Author: Rev. Dr. Mark R. Holland, Executive Director, Mainstream UMC
On behalf of Mainstream UMC, I am spending 11 days in the Philippines to learn, to share, to advocate, and to grow our mission together. Mainstream UMC is regularly asked and sometimes criticized for a perception that we are simply trying to preserve the institution. We have been told by some that our advocacy work feels like it is putting the institution above people. This trip to the Philippines reinforces more than ever the power of our mission together as a global church. We would do well to remember our Sunday School lesson: the church is the people. We are not lifting up the institution, we are lifting up the people it serves. We must find a path for both justice for LGBTQ persons and support for the global mission.
I am here with Rev. Rachel Baughman of Uniting Methodists/UMC Next and Rev. Rob Spencer with Mission Together. They are pastors in the North Texas Annual Conference and we share a passion for the work of the global church. We have spent the first part of our trip on the southern most island of Mindanao touring the United Methodist ministries with resident Bishop Rudy Juan in Kidapawan City. You will be glad to know Kidapawan City uses the initials KC for their hometown, just like we do for Kansas City. (You might remember that the Kansas City Chiefs just won the Super Bowl! A victory for KC’s around the world. Go KC!)
Mindanao Island is among the poorest areas of the Philippines, struggles with terrorist guerrilla groups, and this past October was hit by a 7.4 magnitude earthquake that killed at least 300 people and damaged tremendous amounts of infrastructure. Thank God the United Methodist Church is here with our global connection.
Today we met about 20 local pastors and members of the United Methodist Men who were taking their day off to volunteer to re-build the District Superintendent’s house. Picture that in the US! We also visited the Southern Philippines Methodist College that educates more teachers than any other college in the region. The college is led by President Framer Mella, herself a United Methodist preacher’s kid who is so grateful for the global connection. We also met Daniel Ela who is the liaison for the United Methodist Committee on Relief (UMCOR). They are doing invaluable work to help this region. These ministries are touched by the General Board of Global Ministries is assisting and the General Board of Higher Education.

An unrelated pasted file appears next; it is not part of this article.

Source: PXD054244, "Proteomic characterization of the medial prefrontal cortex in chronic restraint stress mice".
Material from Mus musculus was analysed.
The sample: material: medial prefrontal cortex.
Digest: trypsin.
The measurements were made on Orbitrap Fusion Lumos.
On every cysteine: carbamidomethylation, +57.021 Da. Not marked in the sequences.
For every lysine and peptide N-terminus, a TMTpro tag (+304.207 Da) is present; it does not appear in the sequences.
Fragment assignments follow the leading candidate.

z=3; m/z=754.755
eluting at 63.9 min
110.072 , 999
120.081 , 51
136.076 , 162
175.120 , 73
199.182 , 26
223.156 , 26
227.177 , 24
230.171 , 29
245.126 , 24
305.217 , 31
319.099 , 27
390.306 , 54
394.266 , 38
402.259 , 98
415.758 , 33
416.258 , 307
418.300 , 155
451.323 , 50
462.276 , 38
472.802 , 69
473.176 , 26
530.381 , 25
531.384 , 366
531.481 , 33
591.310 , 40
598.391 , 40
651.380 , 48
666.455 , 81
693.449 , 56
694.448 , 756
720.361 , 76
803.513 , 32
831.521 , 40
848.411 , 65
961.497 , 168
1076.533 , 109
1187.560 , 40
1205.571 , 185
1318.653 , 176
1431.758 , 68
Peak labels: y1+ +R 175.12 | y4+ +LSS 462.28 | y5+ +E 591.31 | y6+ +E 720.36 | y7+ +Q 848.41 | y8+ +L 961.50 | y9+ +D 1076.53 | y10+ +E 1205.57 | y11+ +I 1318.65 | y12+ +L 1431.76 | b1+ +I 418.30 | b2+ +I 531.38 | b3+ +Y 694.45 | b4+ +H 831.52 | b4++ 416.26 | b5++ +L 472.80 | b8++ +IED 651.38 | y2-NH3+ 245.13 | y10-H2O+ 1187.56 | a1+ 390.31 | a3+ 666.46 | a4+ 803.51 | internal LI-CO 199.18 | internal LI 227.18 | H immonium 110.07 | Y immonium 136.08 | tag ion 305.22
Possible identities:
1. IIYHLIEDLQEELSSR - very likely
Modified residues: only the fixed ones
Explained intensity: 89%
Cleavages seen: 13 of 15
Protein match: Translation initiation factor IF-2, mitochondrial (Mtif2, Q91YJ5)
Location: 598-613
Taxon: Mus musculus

We also visited Living Word Mission, a United Methodist middle/high school with 294 students. Their grounds have become a temporary tent city for 26 families displaced by the earthquake. On Valentines’ Day this week, the families will move out of the camp, after nearly 4 months, and into their new homes. Many groups have partnered with the church to make this possible.
It is easy in the United States to become crass about the “overhead” of our general agencies and our global partners. And, on that point, most of us agree we need to rethink our work in a more sustainable way. At the same time, seeing the powerful witness on the ground in hard-hit, hard-living areas is a reminder to not throw the proverbial baby out with the bath water. We are more than an institution, we are a connection, we are the church, we are the body of Christ.
We see a lot of hope that here, literally halfway around the world, we can find the balance of justice and support. Later this week we will be at a gathering of all the 52 General Conference delegates from the Philippines as they consider both their own Christmas Covenant as well as the Protocol. The Christmas Covenant has been authored by Central Conference delegates from the Philippines, Africa, and Europe and is a path towards regional governance for the United States and the rest of the connection. The regional conference model is the best way to maintain our connectional system and allowing different regions to legislate in a manner that best fits our respective mission fields. Regional conference plans are not in conflict with the Protocol, but complimentary.
For the United States and Western Europe, the Protocol immediately stops the greatest harm by giving us an abeyance (moratorium) on trials against LGBTQ pastors and allies. The regional conference plan gives us a tangible way to eliminate the harmful language from the Book of Discipline. We need both.
Many in the Philippines are struggling with the Protocol because it allows for separation. Part of the message we are bringing is that the separation has already happened, we need to make it as amicable as possible. We have also heard that $27 million for separation is a bananas amount of money in the Philippines. Our messaging here is that other US denominations that have gone through these same divisions have spent far more than this on litigation over property. If this keeps us out of court, it is a much better use of resources.
We look forward to talking directly with delegates about how we can work together to meets the needs of those of the US and how we stay in mission together to meet the needs of United Methodists around the world. I will post an update on this conference and the dialogue that takes place. This is a rich and chaotic time in our church, to be sure. The good news is that God does God’s most creative work in the midst of chaos. Let us pray for the Spirit to move powerfully over the face of our deep division.
Please visit our Facebook page to see pictures from our trip (pictures are hard with this email server). You can find us at www.Facebook.com/MainstreamUMC. While you are there, be sure to “like” and “follow” our page.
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